After a successful mission, Virgin Galactic is targeting June for its first commercial spaceflight
After a successful flight to the outer reaches of space on Thursday, space tourism company Virgin Galactic says it is ready to enter commercial service in June.
The Virgin Galactic aircraft, VMS Eve, departed the New Mexico launch site with a crew of six (plus two aircraft pilots) at around 9:15 a.m. MT. The VSS Unity spaceplane fell off the jet’s wing just over an hour later, lifting off into suborbital space at an altitude of 44,500 feet. The whole mission lasted about 90 minutes.
Thursday’s mission, called Unity 25, concludes a nearly two-year hiatus in company operations. This latest flight, which took place in June 2021, also took six people into suborbital space, including the company’s founder, billionaire Richard Branson. Although Virgin Galactic did not broadcast the Unity 25 mission, the company kept its followers updated on social media. NASA Spaceflight, a private news website heavily followed on YouTube and Twitter, unofficially broadcast the flight live.
The Unity 25 crew included Virgin employees Jamila Gilbert, Christopher Huie, Luke Mays and Beth Moses. The VSS Unity space plane was piloted by Mike Masucci and CJ Sturckow, while VMS Eve was commandeered by Jameel Janjua and Nicola Pecile.
“The ‘Unity 25’ mission was a fantastic achievement for everyone at Virgin Galactic,” CEO Michael Colglazier said in a statement. “Seeing the pure joy of our inspiring crew on landing, I have complete confidence in the unique astronaut experience we have built for our customers. Our teams are now beginning post-flight analysis as well as preparation of “Galactic 01”, our commercial research mission, scheduled for the end of June.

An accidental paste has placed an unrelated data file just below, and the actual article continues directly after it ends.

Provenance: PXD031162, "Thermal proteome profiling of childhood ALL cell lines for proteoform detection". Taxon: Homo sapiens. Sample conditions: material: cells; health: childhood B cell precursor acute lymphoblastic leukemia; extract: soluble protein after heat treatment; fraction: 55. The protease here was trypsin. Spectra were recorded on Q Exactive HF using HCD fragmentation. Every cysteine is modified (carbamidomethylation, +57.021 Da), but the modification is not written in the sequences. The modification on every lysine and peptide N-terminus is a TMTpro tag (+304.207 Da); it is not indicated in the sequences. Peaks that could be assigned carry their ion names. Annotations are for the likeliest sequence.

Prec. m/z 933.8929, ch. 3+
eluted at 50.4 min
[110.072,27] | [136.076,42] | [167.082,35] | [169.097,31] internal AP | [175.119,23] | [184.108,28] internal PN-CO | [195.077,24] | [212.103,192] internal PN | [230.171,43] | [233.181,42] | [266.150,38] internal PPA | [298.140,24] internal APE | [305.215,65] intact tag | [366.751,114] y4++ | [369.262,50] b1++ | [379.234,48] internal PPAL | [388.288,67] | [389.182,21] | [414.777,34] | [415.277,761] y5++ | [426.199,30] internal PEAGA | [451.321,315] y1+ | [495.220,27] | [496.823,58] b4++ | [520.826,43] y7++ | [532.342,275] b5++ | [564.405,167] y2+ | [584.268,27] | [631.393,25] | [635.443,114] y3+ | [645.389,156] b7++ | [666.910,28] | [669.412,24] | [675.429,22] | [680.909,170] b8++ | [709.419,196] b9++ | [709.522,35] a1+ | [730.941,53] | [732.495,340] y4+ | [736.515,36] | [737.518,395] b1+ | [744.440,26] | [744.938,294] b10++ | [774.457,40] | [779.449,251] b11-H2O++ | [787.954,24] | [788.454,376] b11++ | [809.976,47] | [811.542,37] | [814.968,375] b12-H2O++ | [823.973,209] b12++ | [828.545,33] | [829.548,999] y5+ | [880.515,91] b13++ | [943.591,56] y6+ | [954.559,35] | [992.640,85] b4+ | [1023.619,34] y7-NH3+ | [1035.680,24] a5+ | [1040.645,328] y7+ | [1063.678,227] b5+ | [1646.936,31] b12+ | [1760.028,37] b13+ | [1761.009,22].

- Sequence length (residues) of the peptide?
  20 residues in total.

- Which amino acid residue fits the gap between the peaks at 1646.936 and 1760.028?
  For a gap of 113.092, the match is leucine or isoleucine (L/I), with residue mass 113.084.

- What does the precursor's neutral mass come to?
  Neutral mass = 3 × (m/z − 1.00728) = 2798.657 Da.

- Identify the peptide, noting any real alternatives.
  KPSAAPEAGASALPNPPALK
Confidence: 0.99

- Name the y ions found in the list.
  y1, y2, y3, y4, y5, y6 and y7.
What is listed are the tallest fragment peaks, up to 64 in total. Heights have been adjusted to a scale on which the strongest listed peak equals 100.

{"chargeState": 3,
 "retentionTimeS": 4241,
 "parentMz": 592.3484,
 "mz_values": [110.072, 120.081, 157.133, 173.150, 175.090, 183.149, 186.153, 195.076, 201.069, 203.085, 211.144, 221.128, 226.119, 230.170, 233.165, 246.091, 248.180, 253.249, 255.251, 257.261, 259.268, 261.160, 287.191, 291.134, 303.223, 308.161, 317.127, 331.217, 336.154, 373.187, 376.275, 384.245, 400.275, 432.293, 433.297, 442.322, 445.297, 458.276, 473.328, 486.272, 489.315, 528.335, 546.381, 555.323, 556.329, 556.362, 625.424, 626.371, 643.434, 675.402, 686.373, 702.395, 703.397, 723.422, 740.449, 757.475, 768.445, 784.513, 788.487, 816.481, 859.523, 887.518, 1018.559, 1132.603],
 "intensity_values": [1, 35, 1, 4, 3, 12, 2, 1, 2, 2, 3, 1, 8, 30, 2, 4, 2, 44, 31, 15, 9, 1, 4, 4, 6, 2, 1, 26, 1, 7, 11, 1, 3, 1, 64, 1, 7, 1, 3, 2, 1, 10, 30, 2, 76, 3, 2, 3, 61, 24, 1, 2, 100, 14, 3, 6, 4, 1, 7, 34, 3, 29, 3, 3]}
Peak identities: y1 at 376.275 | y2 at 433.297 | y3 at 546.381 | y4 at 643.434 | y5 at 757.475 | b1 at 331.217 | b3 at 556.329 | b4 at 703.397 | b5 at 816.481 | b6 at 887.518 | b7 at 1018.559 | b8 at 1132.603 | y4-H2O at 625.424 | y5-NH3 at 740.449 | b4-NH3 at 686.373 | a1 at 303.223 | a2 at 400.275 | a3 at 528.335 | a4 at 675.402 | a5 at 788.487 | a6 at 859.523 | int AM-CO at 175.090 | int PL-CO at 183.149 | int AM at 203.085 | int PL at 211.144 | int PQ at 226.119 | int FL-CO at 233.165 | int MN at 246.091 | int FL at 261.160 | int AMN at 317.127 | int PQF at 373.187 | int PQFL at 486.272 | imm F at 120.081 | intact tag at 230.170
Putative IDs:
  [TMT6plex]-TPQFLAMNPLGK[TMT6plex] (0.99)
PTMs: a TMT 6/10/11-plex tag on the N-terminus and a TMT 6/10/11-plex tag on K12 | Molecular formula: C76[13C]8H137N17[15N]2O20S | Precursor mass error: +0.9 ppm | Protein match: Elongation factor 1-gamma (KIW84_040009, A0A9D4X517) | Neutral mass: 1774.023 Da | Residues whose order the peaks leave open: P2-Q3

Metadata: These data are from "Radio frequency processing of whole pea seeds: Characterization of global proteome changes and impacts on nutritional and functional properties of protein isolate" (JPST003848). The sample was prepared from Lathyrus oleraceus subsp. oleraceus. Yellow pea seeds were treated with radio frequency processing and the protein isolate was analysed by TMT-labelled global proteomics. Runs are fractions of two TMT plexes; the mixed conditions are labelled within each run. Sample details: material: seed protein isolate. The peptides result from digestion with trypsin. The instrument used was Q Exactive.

The successful flight marks a crucial step for the company, which now says it is finally ready to enter commercial operations next month. Virgin Galactic said in a statement that it had achieved the two main objectives of the mission: to perform a final evaluation of VMS Eve and VSS Unity and to evaluate astronaut training and spaceflight experience. The commercial flight will carry three Italian Air Force officers, under a contract announced in 2019.
Virgin Galactic has been plagued by years of technical issues and regulatory delays. The company is said to have burned nearly $1.5 billion since 2018, although it still has about $1 billion of runway. Virgin Galactic eventually aims to fly once a week using its in-development Delta-class suborbital spaceplanes, with a ticket price of around $450,000.
Virgin Galactic differs from Virgin Orbit, a commercial company also founded by Branson which is in the midst of bankruptcy proceedings. Virgin Galactic is a space tourism company, while Virgin Orbit aspired to deliver small spacecraft payloads into orbit.